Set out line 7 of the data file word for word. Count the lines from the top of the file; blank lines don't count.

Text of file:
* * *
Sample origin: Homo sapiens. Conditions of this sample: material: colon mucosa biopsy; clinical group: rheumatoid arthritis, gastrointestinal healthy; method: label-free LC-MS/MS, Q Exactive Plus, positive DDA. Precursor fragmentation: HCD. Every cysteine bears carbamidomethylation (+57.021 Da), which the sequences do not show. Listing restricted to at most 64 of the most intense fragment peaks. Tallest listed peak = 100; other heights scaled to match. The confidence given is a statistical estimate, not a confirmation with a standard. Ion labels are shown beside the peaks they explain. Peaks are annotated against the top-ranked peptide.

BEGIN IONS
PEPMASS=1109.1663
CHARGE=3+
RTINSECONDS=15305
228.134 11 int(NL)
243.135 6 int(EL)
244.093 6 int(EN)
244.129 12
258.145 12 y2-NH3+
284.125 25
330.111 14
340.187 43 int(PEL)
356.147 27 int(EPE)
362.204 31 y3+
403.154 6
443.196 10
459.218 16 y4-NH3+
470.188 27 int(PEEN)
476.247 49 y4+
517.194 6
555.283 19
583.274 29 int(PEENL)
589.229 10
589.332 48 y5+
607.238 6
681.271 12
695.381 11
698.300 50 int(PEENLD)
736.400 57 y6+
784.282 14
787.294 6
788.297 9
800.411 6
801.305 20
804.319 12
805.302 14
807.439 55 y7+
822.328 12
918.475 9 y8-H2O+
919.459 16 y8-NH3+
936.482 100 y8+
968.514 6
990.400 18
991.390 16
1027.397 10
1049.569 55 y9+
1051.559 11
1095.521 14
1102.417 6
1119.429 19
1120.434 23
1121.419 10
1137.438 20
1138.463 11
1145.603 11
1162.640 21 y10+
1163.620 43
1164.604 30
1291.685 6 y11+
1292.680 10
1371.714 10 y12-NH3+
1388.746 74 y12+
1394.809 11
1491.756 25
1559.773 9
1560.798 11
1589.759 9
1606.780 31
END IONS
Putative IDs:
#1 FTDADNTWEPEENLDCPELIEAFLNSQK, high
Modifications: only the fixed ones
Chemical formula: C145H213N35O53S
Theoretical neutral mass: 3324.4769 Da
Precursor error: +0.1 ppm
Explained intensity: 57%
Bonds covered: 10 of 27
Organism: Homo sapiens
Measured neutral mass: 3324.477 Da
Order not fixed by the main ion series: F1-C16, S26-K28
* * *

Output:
243.135 6 int(EL)